HTML and CSS Reference
font-family: "trebuchet ms", helvetica, sans-serif;
Font families are listed in order of preference. If the first choice is not available, then the browser
moves on to the second, and so on. If a font name contains spaces, it is preferable to enclose it in
quotes even though this is not always strictly necessary on all browsers.
Years of HTML development have taught developers that Helvetica and Sans-serif as backup fonts
are a great choice that ensures at least decent rendering across all browsers.
What about the size of the font? You can indicate the desired font size through relative and
absolute lengths and using a number of measurements. For example, you can use keywords like
x-small , small , medium , large , and x-large . These keywords are relative to the standard browser font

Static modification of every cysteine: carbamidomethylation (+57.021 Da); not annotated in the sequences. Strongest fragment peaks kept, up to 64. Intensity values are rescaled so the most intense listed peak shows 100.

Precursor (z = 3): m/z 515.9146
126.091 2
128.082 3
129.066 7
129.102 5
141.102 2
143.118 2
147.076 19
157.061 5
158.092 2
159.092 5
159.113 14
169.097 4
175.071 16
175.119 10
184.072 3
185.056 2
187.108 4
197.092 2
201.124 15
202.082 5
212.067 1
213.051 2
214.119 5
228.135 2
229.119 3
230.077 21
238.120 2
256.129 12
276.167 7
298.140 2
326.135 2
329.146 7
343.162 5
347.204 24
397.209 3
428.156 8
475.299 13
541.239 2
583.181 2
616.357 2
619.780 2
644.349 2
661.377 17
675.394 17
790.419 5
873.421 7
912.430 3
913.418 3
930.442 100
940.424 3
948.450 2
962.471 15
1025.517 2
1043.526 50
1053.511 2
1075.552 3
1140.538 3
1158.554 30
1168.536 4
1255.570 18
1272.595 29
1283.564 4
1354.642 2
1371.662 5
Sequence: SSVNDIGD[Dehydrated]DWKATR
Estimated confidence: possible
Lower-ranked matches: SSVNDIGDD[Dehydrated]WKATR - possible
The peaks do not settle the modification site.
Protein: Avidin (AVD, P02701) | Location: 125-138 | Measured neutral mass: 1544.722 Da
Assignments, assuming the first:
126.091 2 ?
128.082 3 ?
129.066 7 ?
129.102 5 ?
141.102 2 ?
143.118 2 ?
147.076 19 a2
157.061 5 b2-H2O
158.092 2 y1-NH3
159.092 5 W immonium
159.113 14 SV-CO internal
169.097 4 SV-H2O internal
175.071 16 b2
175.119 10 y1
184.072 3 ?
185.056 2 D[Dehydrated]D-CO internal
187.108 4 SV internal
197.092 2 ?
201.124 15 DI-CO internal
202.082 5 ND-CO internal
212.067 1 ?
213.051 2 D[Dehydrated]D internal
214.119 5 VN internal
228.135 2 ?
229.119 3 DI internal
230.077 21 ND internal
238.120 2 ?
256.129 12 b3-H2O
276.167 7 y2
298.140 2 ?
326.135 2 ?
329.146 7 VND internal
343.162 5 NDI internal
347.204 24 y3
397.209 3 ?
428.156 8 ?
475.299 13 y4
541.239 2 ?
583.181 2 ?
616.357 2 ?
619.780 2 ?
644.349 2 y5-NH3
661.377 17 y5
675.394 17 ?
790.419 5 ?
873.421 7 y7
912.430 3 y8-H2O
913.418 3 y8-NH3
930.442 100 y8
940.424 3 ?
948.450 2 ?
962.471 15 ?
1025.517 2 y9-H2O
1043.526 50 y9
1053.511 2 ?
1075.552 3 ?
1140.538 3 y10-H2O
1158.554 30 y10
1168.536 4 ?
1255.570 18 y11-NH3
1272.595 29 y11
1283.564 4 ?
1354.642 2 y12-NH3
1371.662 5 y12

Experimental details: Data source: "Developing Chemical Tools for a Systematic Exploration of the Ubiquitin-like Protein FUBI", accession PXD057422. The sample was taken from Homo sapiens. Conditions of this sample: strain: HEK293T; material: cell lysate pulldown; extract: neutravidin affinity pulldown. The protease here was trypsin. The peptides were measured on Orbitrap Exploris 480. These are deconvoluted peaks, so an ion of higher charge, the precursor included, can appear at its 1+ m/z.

size, as modified by the user. If you indicate the font size as a percentage, then the actual size is
relative to the surrounding text. If you use a number between 0 and 1 with the em measure, then the
actual size is relative to the parent element. Finally, if you use a number of pixels ( px is the measure),
then the actual size is relative to the screen resolution. Here are a few examples:
Relative lengths are the best possible choice for rendering on a screen. Absolute lengths, such as
points ( pt is the measure) or perhaps millimeters ( mm is the measure), may lead to text that shows
larger or smaller on different computers.
Important As mentioned, for Windows 8 applications it is preferable that you stick to the
classes defined in the standard Windows 8 style sheets.
More often than not, you want to alter the default style of the font to give some text more relevance.
This means making some text italic, bold, or perhaps underlined. Boldness is expressed through the
font-weight property, whereas styles (that is, italic) require the font-style property.